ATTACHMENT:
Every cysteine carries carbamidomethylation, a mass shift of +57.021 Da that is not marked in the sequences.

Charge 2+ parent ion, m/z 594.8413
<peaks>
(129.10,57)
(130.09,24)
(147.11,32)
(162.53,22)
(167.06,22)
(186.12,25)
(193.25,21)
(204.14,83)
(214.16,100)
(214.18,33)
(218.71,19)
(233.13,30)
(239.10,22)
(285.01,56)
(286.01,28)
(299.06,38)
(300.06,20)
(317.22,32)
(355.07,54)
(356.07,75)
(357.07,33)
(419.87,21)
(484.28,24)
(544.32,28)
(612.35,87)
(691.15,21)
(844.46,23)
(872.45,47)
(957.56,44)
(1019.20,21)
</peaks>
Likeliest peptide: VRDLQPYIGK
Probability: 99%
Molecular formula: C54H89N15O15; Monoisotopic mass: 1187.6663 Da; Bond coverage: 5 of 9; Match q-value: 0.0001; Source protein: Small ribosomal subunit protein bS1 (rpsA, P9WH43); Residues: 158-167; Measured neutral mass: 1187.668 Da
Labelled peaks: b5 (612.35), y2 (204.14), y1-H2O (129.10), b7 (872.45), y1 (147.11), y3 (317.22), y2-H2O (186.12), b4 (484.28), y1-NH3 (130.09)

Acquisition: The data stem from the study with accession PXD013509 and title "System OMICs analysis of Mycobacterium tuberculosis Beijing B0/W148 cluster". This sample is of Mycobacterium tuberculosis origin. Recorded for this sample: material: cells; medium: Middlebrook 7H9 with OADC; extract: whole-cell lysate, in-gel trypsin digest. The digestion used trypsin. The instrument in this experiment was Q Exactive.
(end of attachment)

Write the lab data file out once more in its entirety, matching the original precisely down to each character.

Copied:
Every cysteine carries carbamidomethylation, a mass shift of +57.021 Da that is not marked in the sequences.

Charge 2+ parent ion, m/z 594.8413
<peaks>
(129.10,57)
(130.09,24)
(147.11,32)
(162.53,22)
(167.06,22)
(186.12,25)
(193.25,21)
(204.14,83)
(214.16,100)
(214.18,33)
(218.71,19)
(233.13,30)
(239.10,22)
(285.01,56)
(286.01,28)
(299.06,38)
(300.06,20)
(317.22,32)
(355.07,54)
(356.07,75)
(357.07,33)
(419.87,21)
(484.28,24)
(544.32,28)
(612.35,87)
(691.15,21)
(844.46,23)
(872.45,47)
(957.56,44)
(1019.20,21)
</peaks>
Likeliest peptide: VRDLQPYIGK
Probability: 99%
Molecular formula: C54H89N15O15; Monoisotopic mass: 1187.6663 Da; Bond coverage: 5 of 9; Match q-value: 0.0001; Source protein: Small ribosomal subunit protein bS1 (rpsA, P9WH43); Residues: 158-167; Measured neutral mass: 1187.668 Da
Labelled peaks: b5 (612.35), y2 (204.14), y1-H2O (129.10), b7 (872.45), y1 (147.11), y3 (317.22), y2-H2O (186.12), b4 (484.28), y1-NH3 (130.09)

Acquisition: The data stem from the study with accession PXD013509 and title "System OMICs analysis of Mycobacterium tuberculosis Beijing B0/W148 cluster". This sample is of Mycobacterium tuberculosis origin. Recorded for this sample: material: cells; medium: Middlebrook 7H9 with OADC; extract: whole-cell lysate, in-gel trypsin digest. The digestion used trypsin. The instrument in this experiment was Q Exactive.